A first look at Superman Returns√≥ due in theaters in June 2006 √≥ shows that the skin-tight costume stretches over only the actor’s muscles and frame, without the augmented armored pecs or abs of recent movie superheroes.
Director Bryan Singer famously changed the fluorescent spandex suits of the X-Men into dark, leather-like uniforms for those movies √≥ both of them smashes that sold more than $364 million in tickets. But on Superman Returns, he says, he wanted “something classic.”
Tinkering too much with a hero’s suit can aggravate traditionalist comic fans, who grumbled that Jennifer Garner’s Elektra wasn’t wearing her midriff-baring red suit in Daredevil or that Batman’s armor had nipples in Batman Forever. They aren’t likely to have much to carp about with Superman Returns.
Instead of reinventing the character’s appearance, Singer √≥ via e-mail from Australia, where he’s shooting the film √≥ says he wanted to remain faithful to the previous incarnations of Superman, from the Max Fleischer cartoons of the 1940s to the black-and-white George Reeves TV show to the Christopher Reeve movies of the 1970s and ’80s.
Singer decided to keep the cape, the blue body suit, the red tights √≥ even the V-cut opening of Superman’s boots.
But Superman Returns makes a few subtle changes to the suit:
√Ø The character’s S insignia is slightly smaller and higher on his chest, and instead of being painted on, it’s more of a three-dimensional plate.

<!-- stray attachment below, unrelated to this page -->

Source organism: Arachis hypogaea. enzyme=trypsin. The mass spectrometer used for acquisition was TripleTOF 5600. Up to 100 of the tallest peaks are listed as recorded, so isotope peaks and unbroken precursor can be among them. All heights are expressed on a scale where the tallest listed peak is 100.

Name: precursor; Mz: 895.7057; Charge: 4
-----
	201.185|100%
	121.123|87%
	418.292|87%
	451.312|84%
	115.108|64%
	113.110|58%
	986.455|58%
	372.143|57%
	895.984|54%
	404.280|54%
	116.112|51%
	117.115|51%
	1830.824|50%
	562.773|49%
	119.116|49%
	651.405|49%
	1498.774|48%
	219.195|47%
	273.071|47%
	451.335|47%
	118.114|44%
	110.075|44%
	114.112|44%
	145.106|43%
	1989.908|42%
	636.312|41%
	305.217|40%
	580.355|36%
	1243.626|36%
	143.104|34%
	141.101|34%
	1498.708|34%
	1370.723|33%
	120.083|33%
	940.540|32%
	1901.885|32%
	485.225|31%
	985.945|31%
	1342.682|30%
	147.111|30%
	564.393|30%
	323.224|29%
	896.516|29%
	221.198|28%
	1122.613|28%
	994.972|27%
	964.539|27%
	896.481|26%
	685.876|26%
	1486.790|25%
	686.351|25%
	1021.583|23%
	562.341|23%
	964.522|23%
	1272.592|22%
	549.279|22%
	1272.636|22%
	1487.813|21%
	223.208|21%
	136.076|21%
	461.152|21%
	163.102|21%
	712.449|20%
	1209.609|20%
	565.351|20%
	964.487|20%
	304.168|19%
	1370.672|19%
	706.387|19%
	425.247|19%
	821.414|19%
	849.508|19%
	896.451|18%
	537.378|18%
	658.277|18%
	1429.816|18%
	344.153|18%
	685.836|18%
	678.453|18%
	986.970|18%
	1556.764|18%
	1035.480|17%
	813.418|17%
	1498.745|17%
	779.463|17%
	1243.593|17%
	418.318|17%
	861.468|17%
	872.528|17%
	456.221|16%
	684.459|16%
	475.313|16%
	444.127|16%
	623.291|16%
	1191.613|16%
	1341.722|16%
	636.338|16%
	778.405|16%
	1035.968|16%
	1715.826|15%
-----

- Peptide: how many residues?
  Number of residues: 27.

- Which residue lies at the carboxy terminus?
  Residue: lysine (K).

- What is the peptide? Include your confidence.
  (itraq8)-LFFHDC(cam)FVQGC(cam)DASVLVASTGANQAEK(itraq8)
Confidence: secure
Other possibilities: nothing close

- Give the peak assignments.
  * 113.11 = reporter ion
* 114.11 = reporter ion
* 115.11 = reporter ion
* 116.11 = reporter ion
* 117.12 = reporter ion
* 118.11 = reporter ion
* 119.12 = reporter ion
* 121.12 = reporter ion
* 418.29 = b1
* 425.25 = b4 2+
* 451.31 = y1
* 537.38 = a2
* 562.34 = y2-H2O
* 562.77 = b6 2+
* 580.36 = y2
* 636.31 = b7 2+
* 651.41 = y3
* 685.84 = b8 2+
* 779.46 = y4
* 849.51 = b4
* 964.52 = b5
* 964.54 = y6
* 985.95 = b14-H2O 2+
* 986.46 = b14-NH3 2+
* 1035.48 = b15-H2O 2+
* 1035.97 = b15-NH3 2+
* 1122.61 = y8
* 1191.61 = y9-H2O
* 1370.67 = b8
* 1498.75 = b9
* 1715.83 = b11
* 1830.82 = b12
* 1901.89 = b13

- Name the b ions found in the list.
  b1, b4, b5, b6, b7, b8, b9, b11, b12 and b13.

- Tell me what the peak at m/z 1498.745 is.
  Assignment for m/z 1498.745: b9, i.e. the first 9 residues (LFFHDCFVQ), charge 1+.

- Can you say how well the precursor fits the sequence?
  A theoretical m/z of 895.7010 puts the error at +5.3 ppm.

√Ø The insignia is added to Superman’s belt buckle.
√Ø Costume designer Louise Mingenbach preserved the blue, red and yellow motif, but the shades are slightly darker than the bright primary colors of the comics. Superman’s yellow belt is more golden, and his cape is a deep scarlet.
The key to filling it out, however, depends entirely on the physique of Routh, 25, the Iowa native who was briefly on the soap opera One Life to Live in 2001. Singer says the Superman costume wasn’t complete without Routh.
“I always had the general idea of the suit. However, when the conceptual art was evolving around the same time that I cast Brandon, I privately had paintings rendered with Brandon’s face, which certainly brought it to life.”
Superman’s body is the key to his power, Singer says.
“With X-Men, although they had extraordinary powers, they also had physical weaknesses,” he says. “The suits were for protection as well as costume. Superman is the Man of Steel. Bullets bounce off him, not his suit.”
What does the movie’s costume say about this Superman’s personality?
“He’s not afraid,” Singer says.